After this is done you must configure your interfaces (I think you have already done this). You can do this automatically at startup or manualy like this:
ifconfig ethX down  ( shut down interface ethX)
ifconfig ethX up       ( setup interface ethX)
this assumes your environment variables which carry your IP-No and the interface parameters are correctly set up via /etc/rc.config .
But you must know something important:
If you want to connect a simple class b/c network together or to the internet the you should take the correct IP-Numbers which are reserved especially for purposes like this:
192.168.xxx.yyy
Assume that the xxx portion is called subnet number, then the yyy portion is the host number (or call it identifier). Each of your network adapters (interfaces) in your machine is connected to a different network, so the network portion (xxx) MUST NOT be the same. Also it MUST MOT be 255 (same as the host portion) because this is reserved for broadcast only (all bits set means all interfaces in the reachable area).
Example:
first adapter/interface : 192.168.1.100
second  ad / iface       : 192.168.2.100
This machine connects two networks to each other, so to reach the other subnet, machines connected to subnet 1 must use 192.168.1.100 as gateway. Machines connected to subnet 2 must use 192.168.2.100 as gayteway to reach subnet 1.
Understand ?
But this is only the hardware connection. On the routing and gatewaying machine the kernel need to be told in which direction the received packets should be sent. So set up the routing table (via /etc/route.conf or manual "route") correctly like this:
192.168.1.0   ...........................     eth0    (means that all packets to subnet 1 are sent over eth0)
192.168.2.0   ...........................     eth1
Check routing table by typing "route -n".
This is very important. It tells the kernel where to route the packets which are received from all available interfaces in the machine.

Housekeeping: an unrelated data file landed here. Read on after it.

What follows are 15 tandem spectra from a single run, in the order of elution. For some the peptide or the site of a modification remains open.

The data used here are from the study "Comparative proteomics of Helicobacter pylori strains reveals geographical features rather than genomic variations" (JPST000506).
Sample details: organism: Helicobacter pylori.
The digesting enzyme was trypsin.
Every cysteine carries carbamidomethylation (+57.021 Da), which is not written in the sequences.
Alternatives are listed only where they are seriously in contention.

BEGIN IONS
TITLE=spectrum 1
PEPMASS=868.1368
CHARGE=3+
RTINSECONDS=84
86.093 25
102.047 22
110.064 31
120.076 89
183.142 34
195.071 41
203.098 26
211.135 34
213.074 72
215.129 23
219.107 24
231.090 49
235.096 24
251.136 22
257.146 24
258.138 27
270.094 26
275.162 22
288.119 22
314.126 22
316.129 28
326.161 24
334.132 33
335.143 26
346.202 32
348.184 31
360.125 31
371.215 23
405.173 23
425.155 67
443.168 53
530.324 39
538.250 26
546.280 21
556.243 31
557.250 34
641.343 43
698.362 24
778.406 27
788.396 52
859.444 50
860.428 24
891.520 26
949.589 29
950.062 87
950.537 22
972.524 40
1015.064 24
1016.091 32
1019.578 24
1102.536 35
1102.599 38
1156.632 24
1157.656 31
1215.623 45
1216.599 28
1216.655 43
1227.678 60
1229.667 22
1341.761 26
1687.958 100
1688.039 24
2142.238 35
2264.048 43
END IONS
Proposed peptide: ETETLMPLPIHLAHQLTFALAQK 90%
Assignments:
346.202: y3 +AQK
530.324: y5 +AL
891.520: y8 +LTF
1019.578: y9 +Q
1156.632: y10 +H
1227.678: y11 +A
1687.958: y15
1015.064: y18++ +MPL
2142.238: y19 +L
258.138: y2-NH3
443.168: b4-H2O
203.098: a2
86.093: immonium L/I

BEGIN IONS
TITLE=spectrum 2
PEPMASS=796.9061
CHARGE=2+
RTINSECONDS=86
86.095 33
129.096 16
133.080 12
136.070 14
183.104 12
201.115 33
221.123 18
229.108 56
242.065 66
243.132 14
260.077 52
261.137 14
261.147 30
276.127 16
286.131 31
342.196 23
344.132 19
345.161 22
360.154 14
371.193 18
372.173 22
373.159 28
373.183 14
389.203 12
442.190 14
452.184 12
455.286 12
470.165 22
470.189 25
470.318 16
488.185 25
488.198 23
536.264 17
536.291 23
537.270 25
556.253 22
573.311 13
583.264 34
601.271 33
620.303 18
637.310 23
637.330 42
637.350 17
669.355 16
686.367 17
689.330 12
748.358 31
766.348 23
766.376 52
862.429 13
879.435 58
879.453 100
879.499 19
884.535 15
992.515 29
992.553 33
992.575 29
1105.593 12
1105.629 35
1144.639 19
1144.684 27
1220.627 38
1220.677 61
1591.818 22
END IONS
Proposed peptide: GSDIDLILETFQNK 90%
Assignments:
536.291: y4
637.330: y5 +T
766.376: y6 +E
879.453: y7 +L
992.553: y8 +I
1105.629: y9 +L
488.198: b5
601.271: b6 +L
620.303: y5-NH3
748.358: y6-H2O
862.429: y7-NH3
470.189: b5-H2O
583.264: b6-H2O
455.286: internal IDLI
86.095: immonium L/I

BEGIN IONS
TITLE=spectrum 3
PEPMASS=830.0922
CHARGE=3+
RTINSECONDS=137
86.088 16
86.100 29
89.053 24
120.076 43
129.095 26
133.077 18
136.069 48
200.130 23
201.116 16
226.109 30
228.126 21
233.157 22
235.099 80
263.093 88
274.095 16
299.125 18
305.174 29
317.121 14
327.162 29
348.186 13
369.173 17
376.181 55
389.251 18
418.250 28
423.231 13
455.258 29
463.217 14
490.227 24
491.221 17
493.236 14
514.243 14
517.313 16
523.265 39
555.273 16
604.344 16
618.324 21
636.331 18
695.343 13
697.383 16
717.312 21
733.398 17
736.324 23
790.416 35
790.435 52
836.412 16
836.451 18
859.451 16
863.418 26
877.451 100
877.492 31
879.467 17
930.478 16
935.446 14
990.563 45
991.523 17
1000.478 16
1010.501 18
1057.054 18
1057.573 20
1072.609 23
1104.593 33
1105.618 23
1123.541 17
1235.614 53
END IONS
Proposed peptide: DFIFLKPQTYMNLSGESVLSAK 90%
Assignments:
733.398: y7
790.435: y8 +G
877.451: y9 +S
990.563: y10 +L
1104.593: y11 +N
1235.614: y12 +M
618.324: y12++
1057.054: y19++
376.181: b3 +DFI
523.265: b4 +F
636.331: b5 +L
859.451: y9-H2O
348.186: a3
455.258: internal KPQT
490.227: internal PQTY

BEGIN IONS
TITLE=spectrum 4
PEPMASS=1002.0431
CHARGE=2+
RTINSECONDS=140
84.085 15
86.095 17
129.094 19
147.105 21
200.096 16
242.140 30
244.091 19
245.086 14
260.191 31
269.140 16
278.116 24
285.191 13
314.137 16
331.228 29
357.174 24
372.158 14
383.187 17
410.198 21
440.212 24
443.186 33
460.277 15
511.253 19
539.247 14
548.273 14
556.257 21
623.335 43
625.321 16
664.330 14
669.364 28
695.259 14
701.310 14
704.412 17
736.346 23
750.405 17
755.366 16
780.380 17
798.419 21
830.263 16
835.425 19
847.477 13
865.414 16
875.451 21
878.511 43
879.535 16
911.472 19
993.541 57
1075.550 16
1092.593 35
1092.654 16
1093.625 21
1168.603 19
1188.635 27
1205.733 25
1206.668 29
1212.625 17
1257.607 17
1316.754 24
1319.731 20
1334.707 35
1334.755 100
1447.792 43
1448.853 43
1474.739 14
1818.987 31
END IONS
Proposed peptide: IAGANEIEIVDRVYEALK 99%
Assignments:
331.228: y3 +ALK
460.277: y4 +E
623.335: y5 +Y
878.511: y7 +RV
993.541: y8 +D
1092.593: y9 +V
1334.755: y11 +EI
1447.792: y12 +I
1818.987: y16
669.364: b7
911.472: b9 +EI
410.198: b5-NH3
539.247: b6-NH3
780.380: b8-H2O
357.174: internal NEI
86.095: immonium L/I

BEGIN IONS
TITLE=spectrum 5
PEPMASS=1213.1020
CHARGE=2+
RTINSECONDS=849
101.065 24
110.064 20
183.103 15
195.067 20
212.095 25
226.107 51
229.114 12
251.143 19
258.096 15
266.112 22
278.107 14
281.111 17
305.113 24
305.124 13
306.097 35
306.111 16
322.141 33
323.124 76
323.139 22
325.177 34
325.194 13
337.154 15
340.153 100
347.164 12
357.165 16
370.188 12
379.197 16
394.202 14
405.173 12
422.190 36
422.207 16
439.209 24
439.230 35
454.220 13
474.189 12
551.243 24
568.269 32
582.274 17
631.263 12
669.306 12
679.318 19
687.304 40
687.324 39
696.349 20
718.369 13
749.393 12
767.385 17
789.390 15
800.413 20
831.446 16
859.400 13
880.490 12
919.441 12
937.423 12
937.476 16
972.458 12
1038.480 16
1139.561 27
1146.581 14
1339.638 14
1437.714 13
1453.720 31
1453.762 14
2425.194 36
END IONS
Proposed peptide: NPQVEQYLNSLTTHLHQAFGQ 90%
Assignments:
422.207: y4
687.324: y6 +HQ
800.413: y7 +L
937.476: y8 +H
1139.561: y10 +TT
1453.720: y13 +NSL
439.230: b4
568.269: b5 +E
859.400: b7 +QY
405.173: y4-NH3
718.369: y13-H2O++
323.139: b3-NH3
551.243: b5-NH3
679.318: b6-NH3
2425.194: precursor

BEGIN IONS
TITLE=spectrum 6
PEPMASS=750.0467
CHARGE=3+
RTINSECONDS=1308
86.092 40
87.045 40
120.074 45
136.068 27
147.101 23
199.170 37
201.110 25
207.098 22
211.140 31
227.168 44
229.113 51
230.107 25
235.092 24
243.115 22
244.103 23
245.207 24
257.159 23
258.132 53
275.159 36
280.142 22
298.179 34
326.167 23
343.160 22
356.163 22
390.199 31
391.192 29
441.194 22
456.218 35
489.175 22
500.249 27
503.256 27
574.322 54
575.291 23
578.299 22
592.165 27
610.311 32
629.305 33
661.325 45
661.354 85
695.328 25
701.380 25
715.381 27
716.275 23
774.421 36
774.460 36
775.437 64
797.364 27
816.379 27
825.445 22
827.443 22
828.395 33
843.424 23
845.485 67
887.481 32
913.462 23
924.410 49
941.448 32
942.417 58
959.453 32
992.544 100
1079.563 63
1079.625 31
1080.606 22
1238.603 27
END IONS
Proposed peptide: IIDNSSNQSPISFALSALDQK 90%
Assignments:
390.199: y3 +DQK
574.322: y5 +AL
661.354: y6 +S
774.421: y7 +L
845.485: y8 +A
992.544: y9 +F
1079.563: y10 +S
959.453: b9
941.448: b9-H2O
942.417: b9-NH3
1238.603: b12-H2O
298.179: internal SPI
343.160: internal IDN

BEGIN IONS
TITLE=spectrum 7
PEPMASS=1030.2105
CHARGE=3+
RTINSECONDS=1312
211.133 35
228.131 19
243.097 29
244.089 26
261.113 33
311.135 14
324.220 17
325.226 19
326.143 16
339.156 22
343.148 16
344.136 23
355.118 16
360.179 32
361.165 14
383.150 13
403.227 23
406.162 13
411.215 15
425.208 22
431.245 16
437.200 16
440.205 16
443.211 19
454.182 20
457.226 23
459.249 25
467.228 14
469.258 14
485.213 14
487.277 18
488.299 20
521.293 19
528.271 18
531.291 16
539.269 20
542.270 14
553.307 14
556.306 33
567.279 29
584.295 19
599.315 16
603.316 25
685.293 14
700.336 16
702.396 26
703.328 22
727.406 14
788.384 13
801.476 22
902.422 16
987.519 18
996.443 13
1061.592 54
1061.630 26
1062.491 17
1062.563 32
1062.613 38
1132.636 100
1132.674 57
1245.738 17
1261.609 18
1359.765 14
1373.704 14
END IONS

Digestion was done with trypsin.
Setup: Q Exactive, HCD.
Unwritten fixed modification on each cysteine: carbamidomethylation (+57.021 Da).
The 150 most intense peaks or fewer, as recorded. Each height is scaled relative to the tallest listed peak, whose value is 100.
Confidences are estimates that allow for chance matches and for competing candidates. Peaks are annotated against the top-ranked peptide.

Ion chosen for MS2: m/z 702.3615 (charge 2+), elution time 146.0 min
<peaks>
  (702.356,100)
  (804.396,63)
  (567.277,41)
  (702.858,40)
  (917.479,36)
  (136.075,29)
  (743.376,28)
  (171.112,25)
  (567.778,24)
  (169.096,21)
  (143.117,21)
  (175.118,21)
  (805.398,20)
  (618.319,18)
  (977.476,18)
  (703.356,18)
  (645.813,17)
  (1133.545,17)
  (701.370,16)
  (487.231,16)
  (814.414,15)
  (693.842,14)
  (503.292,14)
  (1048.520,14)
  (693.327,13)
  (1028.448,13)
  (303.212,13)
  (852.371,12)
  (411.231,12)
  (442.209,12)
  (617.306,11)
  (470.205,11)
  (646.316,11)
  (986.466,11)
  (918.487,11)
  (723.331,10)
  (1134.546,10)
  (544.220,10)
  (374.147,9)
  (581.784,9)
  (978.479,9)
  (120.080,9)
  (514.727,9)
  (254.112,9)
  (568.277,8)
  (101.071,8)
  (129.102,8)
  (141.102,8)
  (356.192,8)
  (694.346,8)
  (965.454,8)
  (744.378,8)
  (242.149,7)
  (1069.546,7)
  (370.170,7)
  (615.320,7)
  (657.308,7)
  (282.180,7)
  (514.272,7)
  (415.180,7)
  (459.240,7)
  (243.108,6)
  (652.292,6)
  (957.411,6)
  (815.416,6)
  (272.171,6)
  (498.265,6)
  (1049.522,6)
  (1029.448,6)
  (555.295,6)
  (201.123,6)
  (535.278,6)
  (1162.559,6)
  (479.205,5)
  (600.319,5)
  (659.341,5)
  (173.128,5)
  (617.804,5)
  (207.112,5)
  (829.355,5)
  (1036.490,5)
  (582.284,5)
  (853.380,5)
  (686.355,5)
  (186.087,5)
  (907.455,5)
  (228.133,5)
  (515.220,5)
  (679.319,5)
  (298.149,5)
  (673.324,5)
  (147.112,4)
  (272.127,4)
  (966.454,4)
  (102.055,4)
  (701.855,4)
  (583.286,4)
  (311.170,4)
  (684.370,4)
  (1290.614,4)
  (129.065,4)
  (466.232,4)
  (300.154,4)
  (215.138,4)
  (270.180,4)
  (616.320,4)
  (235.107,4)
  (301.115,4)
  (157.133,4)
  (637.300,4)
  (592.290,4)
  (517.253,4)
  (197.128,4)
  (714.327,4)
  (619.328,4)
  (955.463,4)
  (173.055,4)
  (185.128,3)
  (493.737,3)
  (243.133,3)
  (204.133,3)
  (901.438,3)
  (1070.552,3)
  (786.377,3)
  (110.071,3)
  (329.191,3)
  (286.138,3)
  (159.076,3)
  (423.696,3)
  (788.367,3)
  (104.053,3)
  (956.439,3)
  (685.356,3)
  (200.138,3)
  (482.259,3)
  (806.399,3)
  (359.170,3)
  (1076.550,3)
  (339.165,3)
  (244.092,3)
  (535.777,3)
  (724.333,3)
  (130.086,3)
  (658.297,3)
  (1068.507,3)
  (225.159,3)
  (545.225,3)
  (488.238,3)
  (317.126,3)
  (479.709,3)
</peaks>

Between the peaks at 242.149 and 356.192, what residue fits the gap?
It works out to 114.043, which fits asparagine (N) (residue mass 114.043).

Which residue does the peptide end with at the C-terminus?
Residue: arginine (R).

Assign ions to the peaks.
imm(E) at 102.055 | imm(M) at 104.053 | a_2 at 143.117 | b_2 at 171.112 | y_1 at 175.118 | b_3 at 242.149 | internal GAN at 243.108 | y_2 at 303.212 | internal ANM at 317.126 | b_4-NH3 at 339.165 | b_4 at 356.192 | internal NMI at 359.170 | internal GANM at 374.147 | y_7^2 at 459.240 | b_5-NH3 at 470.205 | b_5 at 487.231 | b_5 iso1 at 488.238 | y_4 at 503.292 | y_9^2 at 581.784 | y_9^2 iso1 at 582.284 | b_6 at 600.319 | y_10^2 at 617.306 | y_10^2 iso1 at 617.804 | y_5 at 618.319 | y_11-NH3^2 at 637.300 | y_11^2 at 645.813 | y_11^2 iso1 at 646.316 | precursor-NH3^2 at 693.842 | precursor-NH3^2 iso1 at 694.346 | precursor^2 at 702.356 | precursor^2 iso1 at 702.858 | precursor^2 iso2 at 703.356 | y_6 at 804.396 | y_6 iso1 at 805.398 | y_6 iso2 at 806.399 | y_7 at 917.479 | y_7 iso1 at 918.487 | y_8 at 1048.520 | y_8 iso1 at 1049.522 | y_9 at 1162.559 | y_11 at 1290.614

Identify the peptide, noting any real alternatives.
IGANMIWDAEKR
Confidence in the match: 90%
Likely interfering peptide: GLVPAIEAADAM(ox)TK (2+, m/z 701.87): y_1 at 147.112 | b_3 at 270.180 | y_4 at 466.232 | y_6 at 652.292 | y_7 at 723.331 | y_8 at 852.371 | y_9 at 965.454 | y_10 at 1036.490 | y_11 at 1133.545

One word to your IP-Numbers:
192.168.xxx.yyy are reserved for any kind of subnet not connected directly to the internet. But this does not mean that you cannot try your own numbers. But it means that if you should ever be connected to the web, the numberes of your choice may be given to a internet host which then will conflict with your machine. Please use the 192.168...

Look at the linux IP-Subnetworking-HowTo. It will help you.

Ok, I do not know if something is missing. Ask me again if you want to get further help.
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jlmsCommented:
About c4lv1n's answer, I thing he/she is overlooking the fact that the IP addresses are already fixed and can't be changed.
Another issue is that even if it is possible to use masquerading, how are machines in the LAN going to identify the B machine? Masquerading works for B to see the LAN but I don't thing it does work the other way around!.

  Nevertheless if the LAN is isolated then the easiest thing is to change B's IP address and use noermal routing procedures.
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koffeAuthor Commented:
The configuration that you suggest do work, but that ain't the solution to my problem. The bottom line is that my IP-numbers are from the same network-segment and therefore the automatic routing procedures don't seem to work.

Apossible solution would be if there was a way of telling the kernel to swithc the incoming packets from eth0 to eth1. Like a bridge!!!!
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JYoungmanCommented:
koffee, you should be able to do this with routing even if the addresses appear to be o the same subnet by adding a special host route:-

route add -host B dev eth0

(you may need to use this instead:-

route add -host B gw A-eth0-address dev eth0

where A-eth0-address is the IP address of the eth0 interface on A)